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Op-ed: 'All Lives Matter' But We Must Prioritize Trans Women of Color

Op-ed: 'All Lives Matter' But We Must Prioritize Trans Women of Color


White activists need to help stop the 'genocide of trans women of color.' First step: listen.

Lately, I have been receiving a lot of messages from cis and trans women alike telling me that I am wrong to prioritize trans women of color in my writings and personal conversations with other trans rights advocates. I am told that I am wrong for making these conversations about race and how we trans women of color are denied our voices in spaces meant for all trans women. I am told that we need to think about all of the struggles that trans women face every day because "all lives matter."

I get it. I know that all lives matter. All of your lives matter to me. Every one of you equally.

Yet I still feel there is an essential need to highlight the needs of trans women of color specifically, not only in my conversations, but in all of our conversations. I am a trans woman of color, and I ask you, Does my life not matter? Should we equate the deaths and severe discrimination that trans women of color face to that of other trans women?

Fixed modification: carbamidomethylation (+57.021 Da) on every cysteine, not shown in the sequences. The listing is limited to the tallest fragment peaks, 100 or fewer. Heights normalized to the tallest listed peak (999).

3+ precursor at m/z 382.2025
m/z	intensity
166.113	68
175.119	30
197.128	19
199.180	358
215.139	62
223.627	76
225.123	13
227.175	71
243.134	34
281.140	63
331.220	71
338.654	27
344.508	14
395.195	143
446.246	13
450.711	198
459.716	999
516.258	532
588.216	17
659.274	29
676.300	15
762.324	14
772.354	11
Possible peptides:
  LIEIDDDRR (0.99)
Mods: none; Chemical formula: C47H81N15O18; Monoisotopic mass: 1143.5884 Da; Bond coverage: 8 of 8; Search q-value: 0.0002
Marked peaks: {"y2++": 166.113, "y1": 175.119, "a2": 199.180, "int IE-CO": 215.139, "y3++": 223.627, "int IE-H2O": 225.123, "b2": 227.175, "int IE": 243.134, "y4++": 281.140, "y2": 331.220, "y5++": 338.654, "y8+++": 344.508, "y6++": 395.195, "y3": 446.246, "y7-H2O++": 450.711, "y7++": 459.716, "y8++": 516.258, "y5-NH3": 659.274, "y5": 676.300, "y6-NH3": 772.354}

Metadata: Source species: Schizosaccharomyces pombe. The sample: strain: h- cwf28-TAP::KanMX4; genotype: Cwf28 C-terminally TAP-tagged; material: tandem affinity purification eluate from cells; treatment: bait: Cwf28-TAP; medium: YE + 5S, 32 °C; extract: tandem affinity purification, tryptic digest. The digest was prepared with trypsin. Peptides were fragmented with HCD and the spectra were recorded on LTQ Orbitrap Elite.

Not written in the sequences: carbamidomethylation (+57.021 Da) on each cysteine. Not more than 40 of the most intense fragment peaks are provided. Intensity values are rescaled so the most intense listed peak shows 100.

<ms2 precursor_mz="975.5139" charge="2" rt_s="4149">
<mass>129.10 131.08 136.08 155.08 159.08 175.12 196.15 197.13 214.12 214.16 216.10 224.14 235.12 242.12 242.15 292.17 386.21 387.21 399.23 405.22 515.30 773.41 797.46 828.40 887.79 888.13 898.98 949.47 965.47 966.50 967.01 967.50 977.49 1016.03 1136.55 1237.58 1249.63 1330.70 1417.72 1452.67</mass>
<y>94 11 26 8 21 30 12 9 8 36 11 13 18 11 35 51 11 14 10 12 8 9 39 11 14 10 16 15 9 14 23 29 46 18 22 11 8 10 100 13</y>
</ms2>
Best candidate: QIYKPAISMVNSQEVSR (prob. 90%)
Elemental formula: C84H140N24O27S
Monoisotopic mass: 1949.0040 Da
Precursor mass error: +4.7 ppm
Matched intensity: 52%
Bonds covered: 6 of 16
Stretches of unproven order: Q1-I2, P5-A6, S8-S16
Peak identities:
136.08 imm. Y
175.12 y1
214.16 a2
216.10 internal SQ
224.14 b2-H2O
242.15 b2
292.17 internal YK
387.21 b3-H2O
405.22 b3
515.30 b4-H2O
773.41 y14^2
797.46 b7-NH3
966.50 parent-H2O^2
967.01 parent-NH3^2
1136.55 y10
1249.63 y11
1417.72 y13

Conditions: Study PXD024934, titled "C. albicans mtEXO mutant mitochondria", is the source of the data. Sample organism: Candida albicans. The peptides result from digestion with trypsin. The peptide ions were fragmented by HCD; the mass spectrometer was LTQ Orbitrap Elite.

Since the start of 2015, eight trans women have been killed in the U.S. Seven of those women were trans women of color. This list does not take into account the two known suicides of trans women of color. One of those women happened to be my friend, who leapt from the Golden Gate Bridge last week. She was bullied and harassed and believed that this was the only way to make it stop. The other, Melonie Elizabeth Rose, a trans woman of color who lived in Maryland. My friend had no story printed about her, and Melonie only had one on the entire Internet.

What is the problem? Why are people, especially those in the trans community, apathetic to any issues involving trans women of color?

The problem, as I see it, is that a lot of white trans activists have internalized white supremacy that they do not wish to acknowledge.

No, you are not overt about it. It is something that was placed inside you when you were a wee child. The little cues that you learned from your parents. The little jabs at people of color that at the time were perhaps a joke. These things come out in subtle ways once you're an adult. They come out in such a way that you don't even notice it, such as silencing the voices of trans women of color in trans spaces; minimizing the struggles of trans people of color with phrases like "we all have the same struggles." Or even telling us that we are just too angry.

I am not calling any of you racist. I am trying to say that we all have something like this within ourselves. Yes, all of us. Some of us recognize it and try to work on it. Then there are the folks who wish to deny that white privilege exists.